For instance, Slamet, one particularly proactive young man from Malang, got involved helping the kids of Kampung Bugis after Pak Geger, who he knew from Aremania (a football fan club) invited him along. Geger, a Sanur resident, was one of the first people to come to the kampung after the eviction and see what could be done as well as volunteer his time.
From setting up movie nights to playing instruments and conducting photography workshops, the volunteers have been trying to keep the kids busy, keep them distracted, and hopefully give them a little bit more structure in their lives—though thankfully the kids are still going to school during the day.
It’s not the most organized system, but it seems to work. Volunteers don’t have set days when they need to show up; instead coming when they are able. On the day we visited, the activity was coloring. With everyone set up in the “town hall,” a larger tent popped up in the middle of Serangan’s public square, the younger kids were handed giant coloring sheets depicting a relaxed tropical scene, which could be any beach in Bali, while the older kids got to draw whatever they wanted. As all the volunteers circulated around and sat down, you could tell the kids were thrilled by all the attention.
And, for just a moment, they seemed to forget all about losing their homes and villages. Instead, all of their focus was on their crayons and competing to make the ‘best’ pictures.
A ‘humanitarian tragedy’ that could lead to more
Kampung Bugis was by no means Indonesia’s first mass eviction and demolition in which landholders made an entire village worth of people hopeless in one fell swoop. Similar evictions have taken place all throughout the country.
But the way in which Serangan was handled made it especially horrible, says PMI official Agus Bambang Priyanto.
The fact that this was done during rainy season, made it “totally inhumane”, says Priyanto, who is known for his major role in evacuating victims from the deadly 2005 Bali bombing.
The families had basically zero warning and were left without a roof over their heads to deal with the rain. While sturdier BNPB-issue tents have recently been set up for the evicted villagers, there was a two-week period where the mosque, tarps, and flimsy tents which were prone to the elements were all the villagers had.
“When I first came here on Jan. 4, I saw a humanitarian tragedy and I couldn’t not do anything. People were just sleeping on the pavement, the women sleeping in the field,” Priyanto told Coconuts Bali.
But Priyanto sees his work in Kampung Bugis is about much more than helping the evicted villagers survive. Like the volunteers helping the children, Priyanto is also worried about the psychic trauma suffered by the villagers.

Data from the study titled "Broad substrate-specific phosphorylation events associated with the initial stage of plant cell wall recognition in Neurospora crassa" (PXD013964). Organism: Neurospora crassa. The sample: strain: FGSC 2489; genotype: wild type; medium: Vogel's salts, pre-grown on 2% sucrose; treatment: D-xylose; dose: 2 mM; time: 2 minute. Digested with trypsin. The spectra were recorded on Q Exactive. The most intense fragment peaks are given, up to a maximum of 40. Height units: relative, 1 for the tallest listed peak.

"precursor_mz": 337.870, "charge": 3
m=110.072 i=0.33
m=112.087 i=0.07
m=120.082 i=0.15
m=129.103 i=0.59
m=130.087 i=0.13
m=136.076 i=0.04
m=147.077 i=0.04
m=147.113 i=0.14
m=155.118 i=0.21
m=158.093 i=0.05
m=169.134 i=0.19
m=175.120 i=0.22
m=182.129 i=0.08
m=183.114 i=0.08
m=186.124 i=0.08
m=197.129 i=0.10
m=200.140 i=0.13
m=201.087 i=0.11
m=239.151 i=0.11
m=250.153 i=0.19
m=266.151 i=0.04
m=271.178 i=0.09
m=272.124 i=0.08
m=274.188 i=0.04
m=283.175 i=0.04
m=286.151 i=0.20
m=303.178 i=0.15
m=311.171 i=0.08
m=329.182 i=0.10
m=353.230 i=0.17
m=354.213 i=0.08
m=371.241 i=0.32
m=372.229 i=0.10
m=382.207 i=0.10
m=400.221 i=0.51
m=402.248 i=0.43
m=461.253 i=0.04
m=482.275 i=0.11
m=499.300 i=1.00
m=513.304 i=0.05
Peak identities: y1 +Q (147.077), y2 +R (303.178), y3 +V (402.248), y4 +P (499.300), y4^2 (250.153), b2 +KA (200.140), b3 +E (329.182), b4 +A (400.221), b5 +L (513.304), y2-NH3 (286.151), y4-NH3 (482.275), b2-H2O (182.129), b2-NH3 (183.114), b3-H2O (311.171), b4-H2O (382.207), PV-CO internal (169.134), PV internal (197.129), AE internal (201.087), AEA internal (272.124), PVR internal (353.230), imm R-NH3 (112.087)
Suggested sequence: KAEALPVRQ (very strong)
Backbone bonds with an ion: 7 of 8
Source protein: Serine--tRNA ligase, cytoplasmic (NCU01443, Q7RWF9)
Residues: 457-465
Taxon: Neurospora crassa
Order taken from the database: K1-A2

“Their land: gone. Their homes: gone. Their belongings: gone. Considering that, that makes a place vulnerable to radicalism,” he said.
If you think Priyanto is just being paranoid, then think again. The humanitarian described an instance where an evicted Kampung Bugis villager came up to him and asked him how he could join ‘the fight’ in Syria. Priyanto says he was able to talk to man out of it, but he’s still concerned.
“I have my eye on him.”
At the moment, the new BNPB tents have been set up in a cluster on land that Priyanto says was promised—but never handed over—to Serangan residents at the time of the reclamation in the 90s under a MoU. It’s Priyanto’s hope that this land can be officially handed over to those who lost their homes in Kampung Bugis, but it’s not so clear at the moment if this can become a reality.
The evicted families seem to have all but given up hope that they could ever return to live in Kampung Bugis since their entire village, all their houses, are an empty lot of dirt now. Fighting the family that holds the deed to the land seems futile, they say, because the family already went to Supreme Court and won the land rights case.
Attorney Rizal Akbar, who is representing the evicted Kampung Bugis residents, called the demolition a violation of human rights and on the evictions said he would file a judicial review of the Supreme Court decision based on new evidence showing that a forged document had been used to justify the action.
But with no developments reported since the day of the eviction, things aren’t looking good for the newly homeless Kampung Bugis residents and, for now, the Supreme Court’s decision still stands.
In the meantime, PMI and BNPB say they are staying with the Kampung Bugis residents for the foreseeable future, doing what they can to help them.
“As long as they need me, I’ll be here,” Priyanto told us, before dashing off on his trail bike to help out someone else in the neighborhood.
Words and photos: Jan Glen/Coconuts Bali